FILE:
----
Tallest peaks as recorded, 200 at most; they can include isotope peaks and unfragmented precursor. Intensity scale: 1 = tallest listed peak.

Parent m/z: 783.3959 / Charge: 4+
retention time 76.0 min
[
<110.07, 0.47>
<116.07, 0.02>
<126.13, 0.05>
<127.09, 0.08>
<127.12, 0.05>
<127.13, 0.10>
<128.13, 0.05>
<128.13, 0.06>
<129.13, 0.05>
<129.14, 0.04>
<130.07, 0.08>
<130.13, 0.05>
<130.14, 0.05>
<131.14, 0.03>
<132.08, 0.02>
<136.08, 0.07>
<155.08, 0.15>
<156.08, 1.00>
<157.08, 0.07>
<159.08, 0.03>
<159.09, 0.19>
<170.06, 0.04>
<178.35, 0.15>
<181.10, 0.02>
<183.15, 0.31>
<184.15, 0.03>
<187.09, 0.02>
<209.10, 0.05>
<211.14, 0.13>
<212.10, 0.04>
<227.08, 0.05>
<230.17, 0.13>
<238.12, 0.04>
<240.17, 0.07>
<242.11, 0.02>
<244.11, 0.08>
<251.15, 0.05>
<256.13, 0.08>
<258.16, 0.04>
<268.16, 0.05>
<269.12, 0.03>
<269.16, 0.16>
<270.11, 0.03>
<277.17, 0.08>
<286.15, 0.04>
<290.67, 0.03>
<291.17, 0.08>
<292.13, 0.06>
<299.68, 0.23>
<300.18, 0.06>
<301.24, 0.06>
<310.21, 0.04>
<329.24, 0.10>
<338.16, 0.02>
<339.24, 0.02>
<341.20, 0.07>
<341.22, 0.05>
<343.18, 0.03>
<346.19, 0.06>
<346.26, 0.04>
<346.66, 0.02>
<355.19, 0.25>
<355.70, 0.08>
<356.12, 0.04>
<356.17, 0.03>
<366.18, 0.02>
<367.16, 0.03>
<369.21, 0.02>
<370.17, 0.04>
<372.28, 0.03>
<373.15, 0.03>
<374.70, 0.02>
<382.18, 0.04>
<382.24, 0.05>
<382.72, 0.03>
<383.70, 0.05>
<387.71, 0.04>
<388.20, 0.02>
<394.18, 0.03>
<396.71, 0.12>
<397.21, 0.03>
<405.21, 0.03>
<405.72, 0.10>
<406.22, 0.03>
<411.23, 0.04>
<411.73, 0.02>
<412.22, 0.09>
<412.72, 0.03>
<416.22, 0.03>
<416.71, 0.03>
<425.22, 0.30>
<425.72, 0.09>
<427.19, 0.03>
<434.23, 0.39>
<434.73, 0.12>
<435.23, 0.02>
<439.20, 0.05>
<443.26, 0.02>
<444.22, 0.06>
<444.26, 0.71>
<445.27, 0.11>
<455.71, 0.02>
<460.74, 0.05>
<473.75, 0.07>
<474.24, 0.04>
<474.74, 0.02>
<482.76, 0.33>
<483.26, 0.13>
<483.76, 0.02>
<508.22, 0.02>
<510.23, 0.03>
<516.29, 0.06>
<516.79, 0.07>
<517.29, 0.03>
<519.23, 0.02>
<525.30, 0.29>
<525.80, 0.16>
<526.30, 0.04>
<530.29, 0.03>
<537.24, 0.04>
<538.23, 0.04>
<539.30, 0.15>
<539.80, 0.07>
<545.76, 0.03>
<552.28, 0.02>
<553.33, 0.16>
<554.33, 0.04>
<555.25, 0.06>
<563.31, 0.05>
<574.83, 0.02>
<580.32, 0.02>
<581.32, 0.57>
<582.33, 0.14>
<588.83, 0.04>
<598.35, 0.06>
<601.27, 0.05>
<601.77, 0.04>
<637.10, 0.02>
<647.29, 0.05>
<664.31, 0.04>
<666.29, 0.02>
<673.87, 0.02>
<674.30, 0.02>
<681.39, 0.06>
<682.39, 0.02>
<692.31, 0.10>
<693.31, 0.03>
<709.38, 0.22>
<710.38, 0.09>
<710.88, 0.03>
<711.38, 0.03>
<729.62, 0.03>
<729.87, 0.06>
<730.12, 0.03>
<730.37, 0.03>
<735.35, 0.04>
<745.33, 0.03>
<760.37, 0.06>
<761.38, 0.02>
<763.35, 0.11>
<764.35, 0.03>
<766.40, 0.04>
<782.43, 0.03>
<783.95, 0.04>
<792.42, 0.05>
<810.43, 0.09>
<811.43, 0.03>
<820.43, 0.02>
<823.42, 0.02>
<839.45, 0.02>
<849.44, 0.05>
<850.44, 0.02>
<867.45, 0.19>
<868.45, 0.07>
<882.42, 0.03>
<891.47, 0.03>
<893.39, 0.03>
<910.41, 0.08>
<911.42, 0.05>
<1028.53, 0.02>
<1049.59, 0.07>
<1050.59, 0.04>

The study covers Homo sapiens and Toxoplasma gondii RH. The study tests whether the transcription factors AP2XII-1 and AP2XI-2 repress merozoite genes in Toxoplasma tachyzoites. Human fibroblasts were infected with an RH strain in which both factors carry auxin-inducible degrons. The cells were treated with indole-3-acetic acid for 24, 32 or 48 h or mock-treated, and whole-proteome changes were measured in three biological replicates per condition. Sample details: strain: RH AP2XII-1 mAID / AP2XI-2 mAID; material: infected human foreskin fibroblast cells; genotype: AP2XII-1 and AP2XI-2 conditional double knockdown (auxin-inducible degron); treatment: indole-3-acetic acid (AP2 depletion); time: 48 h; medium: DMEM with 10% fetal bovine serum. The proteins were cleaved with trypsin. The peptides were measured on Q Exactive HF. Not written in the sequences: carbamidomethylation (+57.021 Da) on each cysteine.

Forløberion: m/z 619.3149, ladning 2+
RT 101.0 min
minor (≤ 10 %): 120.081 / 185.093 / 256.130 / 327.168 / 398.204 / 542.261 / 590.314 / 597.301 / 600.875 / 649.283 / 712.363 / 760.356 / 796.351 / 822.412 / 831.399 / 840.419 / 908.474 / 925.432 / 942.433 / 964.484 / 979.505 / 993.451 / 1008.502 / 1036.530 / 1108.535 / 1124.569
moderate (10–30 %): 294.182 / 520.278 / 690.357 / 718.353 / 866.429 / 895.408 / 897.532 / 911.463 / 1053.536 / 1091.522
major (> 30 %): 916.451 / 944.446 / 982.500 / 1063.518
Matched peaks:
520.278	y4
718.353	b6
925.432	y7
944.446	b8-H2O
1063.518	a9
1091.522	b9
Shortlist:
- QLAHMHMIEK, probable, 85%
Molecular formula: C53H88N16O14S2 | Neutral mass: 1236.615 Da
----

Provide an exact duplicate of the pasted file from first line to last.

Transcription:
Tallest peaks as recorded, 200 at most; they can include isotope peaks and unfragmented precursor. Intensity scale: 1 = tallest listed peak.

Parent m/z: 783.3959 / Charge: 4+
retention time 76.0 min
[
<110.07, 0.47>
<116.07, 0.02>
<126.13, 0.05>
<127.09, 0.08>
<127.12, 0.05>
<127.13, 0.10>
<128.13, 0.05>
<128.13, 0.06>
<129.13, 0.05>
<129.14, 0.04>
<130.07, 0.08>
<130.13, 0.05>
<130.14, 0.05>
<131.14, 0.03>
<132.08, 0.02>
<136.08, 0.07>
<155.08, 0.15>
<156.08, 1.00>
<157.08, 0.07>
<159.08, 0.03>
<159.09, 0.19>
<170.06, 0.04>
<178.35, 0.15>
<181.10, 0.02>
<183.15, 0.31>
<184.15, 0.03>
<187.09, 0.02>
<209.10, 0.05>
<211.14, 0.13>
<212.10, 0.04>
<227.08, 0.05>
<230.17, 0.13>
<238.12, 0.04>
<240.17, 0.07>
<242.11, 0.02>
<244.11, 0.08>
<251.15, 0.05>
<256.13, 0.08>
<258.16, 0.04>
<268.16, 0.05>
<269.12, 0.03>
<269.16, 0.16>
<270.11, 0.03>
<277.17, 0.08>
<286.15, 0.04>
<290.67, 0.03>
<291.17, 0.08>
<292.13, 0.06>
<299.68, 0.23>
<300.18, 0.06>
<301.24, 0.06>
<310.21, 0.04>
<329.24, 0.10>
<338.16, 0.02>
<339.24, 0.02>
<341.20, 0.07>
<341.22, 0.05>
<343.18, 0.03>
<346.19, 0.06>
<346.26, 0.04>
<346.66, 0.02>
<355.19, 0.25>
<355.70, 0.08>
<356.12, 0.04>
<356.17, 0.03>
<366.18, 0.02>
<367.16, 0.03>
<369.21, 0.02>
<370.17, 0.04>
<372.28, 0.03>
<373.15, 0.03>
<374.70, 0.02>
<382.18, 0.04>
<382.24, 0.05>
<382.72, 0.03>
<383.70, 0.05>
<387.71, 0.04>
<388.20, 0.02>
<394.18, 0.03>
<396.71, 0.12>
<397.21, 0.03>
<405.21, 0.03>
<405.72, 0.10>
<406.22, 0.03>
<411.23, 0.04>
<411.73, 0.02>
<412.22, 0.09>
<412.72, 0.03>
<416.22, 0.03>
<416.71, 0.03>
<425.22, 0.30>
<425.72, 0.09>
<427.19, 0.03>
<434.23, 0.39>
<434.73, 0.12>
<435.23, 0.02>
<439.20, 0.05>
<443.26, 0.02>
<444.22, 0.06>
<444.26, 0.71>
<445.27, 0.11>
<455.71, 0.02>
<460.74, 0.05>
<473.75, 0.07>
<474.24, 0.04>
<474.74, 0.02>
<482.76, 0.33>
<483.26, 0.13>
<483.76, 0.02>
<508.22, 0.02>
<510.23, 0.03>
<516.29, 0.06>
<516.79, 0.07>
<517.29, 0.03>
<519.23, 0.02>
<525.30, 0.29>
<525.80, 0.16>
<526.30, 0.04>
<530.29, 0.03>
<537.24, 0.04>
<538.23, 0.04>
<539.30, 0.15>
<539.80, 0.07>
<545.76, 0.03>
<552.28, 0.02>
<553.33, 0.16>
<554.33, 0.04>
<555.25, 0.06>
<563.31, 0.05>
<574.83, 0.02>
<580.32, 0.02>
<581.32, 0.57>
<582.33, 0.14>
<588.83, 0.04>
<598.35, 0.06>
<601.27, 0.05>
<601.77, 0.04>
<637.10, 0.02>
<647.29, 0.05>
<664.31, 0.04>
<666.29, 0.02>
<673.87, 0.02>
<674.30, 0.02>
<681.39, 0.06>
<682.39, 0.02>
<692.31, 0.10>
<693.31, 0.03>
<709.38, 0.22>
<710.38, 0.09>
<710.88, 0.03>
<711.38, 0.03>
<729.62, 0.03>
<729.87, 0.06>
<730.12, 0.03>
<730.37, 0.03>
<735.35, 0.04>
<745.33, 0.03>
<760.37, 0.06>
<761.38, 0.02>
<763.35, 0.11>
<764.35, 0.03>
<766.40, 0.04>
<782.43, 0.03>
<783.95, 0.04>
<792.42, 0.05>
<810.43, 0.09>
<811.43, 0.03>
<820.43, 0.02>
<823.42, 0.02>
<839.45, 0.02>
<849.44, 0.05>
<850.44, 0.02>
<867.45, 0.19>
<868.45, 0.07>
<882.42, 0.03>
<891.47, 0.03>
<893.39, 0.03>
<910.41, 0.08>
<911.42, 0.05>
<1028.53, 0.02>
<1049.59, 0.07>
<1050.59, 0.04>

The study covers Homo sapiens and Toxoplasma gondii RH. The study tests whether the transcription factors AP2XII-1 and AP2XI-2 repress merozoite genes in Toxoplasma tachyzoites. Human fibroblasts were infected with an RH strain in which both factors carry auxin-inducible degrons. The cells were treated with indole-3-acetic acid for 24, 32 or 48 h or mock-treated, and whole-proteome changes were measured in three biological replicates per condition. Sample details: strain: RH AP2XII-1 mAID / AP2XI-2 mAID; material: infected human foreskin fibroblast cells; genotype: AP2XII-1 and AP2XI-2 conditional double knockdown (auxin-inducible degron); treatment: indole-3-acetic acid (AP2 depletion); time: 48 h; medium: DMEM with 10% fetal bovine serum. The proteins were cleaved with trypsin. The peptides were measured on Q Exactive HF. Not written in the sequences: carbamidomethylation (+57.021 Da) on each cysteine.

Forløberion: m/z 619.3149, ladning 2+
RT 101.0 min
minor (≤ 10 %): 120.081 / 185.093 / 256.130 / 327.168 / 398.204 / 542.261 / 590.314 / 597.301 / 600.875 / 649.283 / 712.363 / 760.356 / 796.351 / 822.412 / 831.399 / 840.419 / 908.474 / 925.432 / 942.433 / 964.484 / 979.505 / 993.451 / 1008.502 / 1036.530 / 1108.535 / 1124.569
moderate (10–30 %): 294.182 / 520.278 / 690.357 / 718.353 / 866.429 / 895.408 / 897.532 / 911.463 / 1053.536 / 1091.522
major (> 30 %): 916.451 / 944.446 / 982.500 / 1063.518
Matched peaks:
520.278	y4
718.353	b6
925.432	y7
944.446	b8-H2O
1063.518	a9
1091.522	b9
Shortlist:
- QLAHMHMIEK, probable, 85%
Molecular formula: C53H88N16O14S2 | Neutral mass: 1236.615 Da